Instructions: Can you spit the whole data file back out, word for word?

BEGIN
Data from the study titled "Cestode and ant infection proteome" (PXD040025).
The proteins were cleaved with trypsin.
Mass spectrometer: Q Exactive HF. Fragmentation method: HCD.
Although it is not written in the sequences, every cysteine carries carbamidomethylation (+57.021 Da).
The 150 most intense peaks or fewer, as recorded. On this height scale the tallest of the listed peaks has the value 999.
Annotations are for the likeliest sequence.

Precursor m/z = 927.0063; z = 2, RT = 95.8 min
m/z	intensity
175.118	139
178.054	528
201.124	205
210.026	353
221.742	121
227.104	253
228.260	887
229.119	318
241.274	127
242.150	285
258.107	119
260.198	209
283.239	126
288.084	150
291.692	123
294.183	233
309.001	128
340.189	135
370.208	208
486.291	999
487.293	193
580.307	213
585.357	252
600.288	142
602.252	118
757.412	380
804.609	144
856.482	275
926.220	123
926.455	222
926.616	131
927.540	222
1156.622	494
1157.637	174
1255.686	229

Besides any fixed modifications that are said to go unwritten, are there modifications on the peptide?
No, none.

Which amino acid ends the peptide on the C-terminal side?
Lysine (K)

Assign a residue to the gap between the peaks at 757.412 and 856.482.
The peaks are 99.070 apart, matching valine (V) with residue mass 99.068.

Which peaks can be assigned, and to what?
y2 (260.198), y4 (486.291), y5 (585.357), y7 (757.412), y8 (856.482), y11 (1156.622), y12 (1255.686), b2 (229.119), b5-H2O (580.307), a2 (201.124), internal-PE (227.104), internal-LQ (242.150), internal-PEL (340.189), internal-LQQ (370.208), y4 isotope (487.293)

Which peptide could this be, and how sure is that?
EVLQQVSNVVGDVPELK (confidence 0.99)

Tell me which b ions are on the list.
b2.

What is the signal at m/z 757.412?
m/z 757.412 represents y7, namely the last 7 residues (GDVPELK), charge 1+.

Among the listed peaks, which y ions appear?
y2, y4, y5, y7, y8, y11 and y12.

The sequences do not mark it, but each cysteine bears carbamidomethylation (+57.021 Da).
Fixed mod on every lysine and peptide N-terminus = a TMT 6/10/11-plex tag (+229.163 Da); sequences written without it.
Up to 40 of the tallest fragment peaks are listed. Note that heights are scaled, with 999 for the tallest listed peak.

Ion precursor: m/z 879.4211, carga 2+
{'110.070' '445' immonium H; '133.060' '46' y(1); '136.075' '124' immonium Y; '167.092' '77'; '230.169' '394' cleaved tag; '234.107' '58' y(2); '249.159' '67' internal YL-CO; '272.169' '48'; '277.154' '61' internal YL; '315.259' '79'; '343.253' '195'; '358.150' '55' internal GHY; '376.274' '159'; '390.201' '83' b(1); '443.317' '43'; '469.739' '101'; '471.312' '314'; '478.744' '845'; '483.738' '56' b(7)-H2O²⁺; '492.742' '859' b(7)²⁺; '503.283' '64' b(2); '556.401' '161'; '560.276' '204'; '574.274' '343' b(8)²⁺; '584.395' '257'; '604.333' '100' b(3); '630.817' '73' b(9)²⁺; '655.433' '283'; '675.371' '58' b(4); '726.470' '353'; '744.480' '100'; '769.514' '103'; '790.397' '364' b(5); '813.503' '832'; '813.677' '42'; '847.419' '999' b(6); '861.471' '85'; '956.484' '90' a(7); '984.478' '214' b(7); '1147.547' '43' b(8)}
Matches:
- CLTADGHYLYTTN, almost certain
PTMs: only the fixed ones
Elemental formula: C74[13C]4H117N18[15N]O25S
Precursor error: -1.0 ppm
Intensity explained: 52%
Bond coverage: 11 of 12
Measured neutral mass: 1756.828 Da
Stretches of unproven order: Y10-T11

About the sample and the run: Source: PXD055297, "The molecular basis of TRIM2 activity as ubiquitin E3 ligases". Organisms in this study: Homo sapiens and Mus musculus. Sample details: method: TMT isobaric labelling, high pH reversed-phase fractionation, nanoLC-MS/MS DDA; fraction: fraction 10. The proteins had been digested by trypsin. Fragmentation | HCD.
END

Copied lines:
Data from the study titled "Cestode and ant infection proteome" (PXD040025).
The proteins were cleaved with trypsin.
Mass spectrometer: Q Exactive HF. Fragmentation method: HCD.
Although it is not written in the sequences, every cysteine carries carbamidomethylation (+57.021 Da).
The 150 most intense peaks or fewer, as recorded. On this height scale the tallest of the listed peaks has the value 999.
Annotations are for the likeliest sequence.

Precursor m/z = 927.0063; z = 2, RT = 95.8 min
m/z	intensity
175.118	139
178.054	528
201.124	205
210.026	353
221.742	121
227.104	253
228.260	887
229.119	318
241.274	127
242.150	285
258.107	119
260.198	209
283.239	126
288.084	150
291.692	123
294.183	233
309.001	128
340.189	135
370.208	208
486.291	999
487.293	193
580.307	213
585.357	252
600.288	142
602.252	118
757.412	380
804.609	144
856.482	275
926.220	123
926.455	222
926.616	131
927.540	222
1156.622	494
1157.637	174
1255.686	229

Besides any fixed modifications that are said to go unwritten, are there modifications on the peptide?
No, none.

Which amino acid ends the peptide on the C-terminal side?
Lysine (K)

Assign a residue to the gap between the peaks at 757.412 and 856.482.
The peaks are 99.070 apart, matching valine (V) with residue mass 99.068.

Which peaks can be assigned, and to what?
y2 (260.198), y4 (486.291), y5 (585.357), y7 (757.412), y8 (856.482), y11 (1156.622), y12 (1255.686), b2 (229.119), b5-H2O (580.307), a2 (201.124), internal-PE (227.104), internal-LQ (242.150), internal-PEL (340.189), internal-LQQ (370.208), y4 isotope (487.293)

Which peptide could this be, and how sure is that?
EVLQQVSNVVGDVPELK (confidence 0.99)

Tell me which b ions are on the list.
b2.

What is the signal at m/z 757.412?
m/z 757.412 represents y7, namely the last 7 residues (GDVPELK), charge 1+.

Among the listed peaks, which y ions appear?
y2, y4, y5, y7, y8, y11 and y12.

The sequences do not mark it, but each cysteine bears carbamidomethylation (+57.021 Da).
Fixed mod on every lysine and peptide N-terminus = a TMT 6/10/11-plex tag (+229.163 Da); sequences written without it.
Up to 40 of the tallest fragment peaks are listed. Note that heights are scaled, with 999 for the tallest listed peak.

Ion precursor: m/z 879.4211, carga 2+
{'110.070' '445' immonium H; '133.060' '46' y(1); '136.075' '124' immonium Y; '167.092' '77'; '230.169' '394' cleaved tag; '234.107' '58' y(2); '249.159' '67' internal YL-CO; '272.169' '48'; '277.154' '61' internal YL; '315.259' '79'; '343.253' '195'; '358.150' '55' internal GHY; '376.274' '159'; '390.201' '83' b(1); '443.317' '43'; '469.739' '101'; '471.312' '314'; '478.744' '845'; '483.738' '56' b(7)-H2O²⁺; '492.742' '859' b(7)²⁺; '503.283' '64' b(2); '556.401' '161'; '560.276' '204'; '574.274' '343' b(8)²⁺; '584.395' '257'; '604.333' '100' b(3); '630.817' '73' b(9)²⁺; '655.433' '283'; '675.371' '58' b(4); '726.470' '353'; '744.480' '100'; '769.514' '103'; '790.397' '364' b(5); '813.503' '832'; '813.677' '42'; '847.419' '999' b(6); '861.471' '85'; '956.484' '90' a(7); '984.478' '214' b(7); '1147.547' '43' b(8)}
Matches:
- CLTADGHYLYTTN, almost certain
PTMs: only the fixed ones
Elemental formula: C74[13C]4H117N18[15N]O25S
Precursor error: -1.0 ppm
Intensity explained: 52%
Bond coverage: 11 of 12
Measured neutral mass: 1756.828 Da
Stretches of unproven order: Y10-T11

About the sample and the run: Source: PXD055297, "The molecular basis of TRIM2 activity as ubiquitin E3 ligases". Organisms in this study: Homo sapiens and Mus musculus. Sample details: method: TMT isobaric labelling, high pH reversed-phase fractionation, nanoLC-MS/MS DDA; fraction: fraction 10. The proteins had been digested by trypsin. Fragmentation | HCD.